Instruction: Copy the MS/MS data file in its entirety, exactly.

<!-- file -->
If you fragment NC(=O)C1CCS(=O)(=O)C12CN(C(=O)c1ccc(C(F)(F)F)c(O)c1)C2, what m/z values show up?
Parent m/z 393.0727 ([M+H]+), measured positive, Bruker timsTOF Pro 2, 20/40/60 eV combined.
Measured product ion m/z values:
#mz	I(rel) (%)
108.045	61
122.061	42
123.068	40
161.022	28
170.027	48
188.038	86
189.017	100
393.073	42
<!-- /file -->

If you fragment NC(=O)C1CCS(=O)(=O)C12CN(C(=O)c1ccc(C(F)(F)F)c(O)c1)C2, what m/z values show up?
Parent m/z 393.0727 ([M+H]+), measured positive, Bruker timsTOF Pro 2, 20/40/60 eV combined.
Measured product ion m/z values:
#mz	I(rel) (%)
108.045	61
122.061	42
123.068	40
161.022	28
170.027	48
188.038	86
189.017	100
393.073	42